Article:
Blake Masters: Well, in theory, better technology makes workers more productive. And more productive workers can command higher wages, which ultimately should make it easier to raise a family on one income. The problem is that technological ‘progress’ in the last forty or fifty years has been mostly confined to the information technology sector, and this has actually only made it harder and harder for people to connect and raise families. Think of the kind of technology we have now: ubiquitous smartphones, Netflix, apps delivering bespoke marijuana products right to your door, etc; that’s not the kind of tech that encourages people to build relationships, because these technologies are designed to make people ‘escape’ rather than connect. Even dating apps, which are nominally about cultivating romance and connections between men and women, turn out to be pretty transactional and soulless. All of this enables a sad techno-culture that is basically hyper-individualistic and anti-family. I know a lot of CEOs and software designers in Silicon Valley who don’t even let their own kids near a smartphone. So no, I don’t think this kind of technology has much of a role in fixing these problems. Technology that actually made us more prosperous and productive? That’s a different story.
Mark Granza: Does politics have a role in fixing these problems?
Blake Masters: Yes. The laissez-faire attitude that our government has with respect to Big Tech is incredibly harmful. The tech giants themselves deserve blame of course, but they’re also doing what you’d expect. Most individual actors are just responding to incentive structures. They’re like toddlers, always testing the boundaries to see where and when the parents will set a limit. Of course Zuckerberg is going to try to make his company more powerful; of course he’s going to try to use the platform to swing elections; of course he’s going to donate to left-wing political causes. He’s just responding to perverse incentives in the system. It’s up to the government to set the boundaries on these companies. We need leaders who are willing to use power to set the rules and say, “Facebook, you’re a big and successful company. Congratulations, you’re now a common carrier. You can still be a ‘private’ business and make a return for your shareholders, but you’re not going to engage in political discrimination, you’re not going to be able to swing elections, we’re not going to let members of your board spend $400 million to help administer elections.” It’s that simple.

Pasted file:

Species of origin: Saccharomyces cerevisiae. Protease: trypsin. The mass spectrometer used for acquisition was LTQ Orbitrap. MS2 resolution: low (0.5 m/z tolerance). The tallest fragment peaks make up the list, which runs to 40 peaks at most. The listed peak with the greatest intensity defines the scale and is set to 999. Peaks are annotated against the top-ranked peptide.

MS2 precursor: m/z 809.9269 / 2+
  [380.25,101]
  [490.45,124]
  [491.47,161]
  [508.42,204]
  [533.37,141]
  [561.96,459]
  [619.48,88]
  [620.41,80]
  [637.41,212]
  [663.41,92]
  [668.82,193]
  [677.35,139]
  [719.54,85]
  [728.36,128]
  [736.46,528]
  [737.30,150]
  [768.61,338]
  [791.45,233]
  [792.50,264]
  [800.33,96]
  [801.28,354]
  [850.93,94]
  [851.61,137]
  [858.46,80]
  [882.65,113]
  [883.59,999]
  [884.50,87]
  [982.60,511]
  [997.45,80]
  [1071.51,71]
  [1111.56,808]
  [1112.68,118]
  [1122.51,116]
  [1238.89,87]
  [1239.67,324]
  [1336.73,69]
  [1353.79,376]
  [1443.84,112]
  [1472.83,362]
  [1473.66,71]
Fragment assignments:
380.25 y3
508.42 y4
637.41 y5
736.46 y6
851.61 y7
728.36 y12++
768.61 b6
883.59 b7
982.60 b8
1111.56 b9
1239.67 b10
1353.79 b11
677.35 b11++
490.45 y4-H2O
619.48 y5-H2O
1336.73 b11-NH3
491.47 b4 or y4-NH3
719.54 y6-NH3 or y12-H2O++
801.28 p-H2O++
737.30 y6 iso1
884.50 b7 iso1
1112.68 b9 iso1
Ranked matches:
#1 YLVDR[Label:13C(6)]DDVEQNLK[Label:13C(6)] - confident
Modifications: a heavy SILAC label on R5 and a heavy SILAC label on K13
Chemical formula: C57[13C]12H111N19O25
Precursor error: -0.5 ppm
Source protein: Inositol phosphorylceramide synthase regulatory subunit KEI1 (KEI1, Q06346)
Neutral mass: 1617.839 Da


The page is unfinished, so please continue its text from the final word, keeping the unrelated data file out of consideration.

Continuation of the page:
Mark Granza: Should the West look at China’s campaign against “spiritual opium” — which purportedly aims to combat the negative influence of video games, pornography and social media among young people — when it comes to tackling Big Tech?
Blake Masters: Yes, and no. I do think there’s something interesting about a government taking action against threats posed by Big Tech. China’s efforts are drastic and authoritarian, to say the least, so they wouldn’t be appropriate here in the US. We’re just two different countries. But we need to figure out what our own version of what that fight looks like, and enforce it in a manner that is compatible with our culture. I think it’s fascinating, by the way, that China called this struggle a fight against “spiritual opium.” Specifically referencing the Opium War shows that they’re not just skeptical of tech, but they also associate this ‘disease’ with the West. So it’s a propagandistic attempt to turn their people against us at the same time.
Mark Granza: A decade ago most people would have considered ‘Woke Capitalism’ a contradiction, and probably laughed at the idea. Today, nobody questions its existence. Do you think there are there inherent characteristics within Capitalism that transform it into a progressive machine, or are corporations simply responding to the ideological demands of the political class?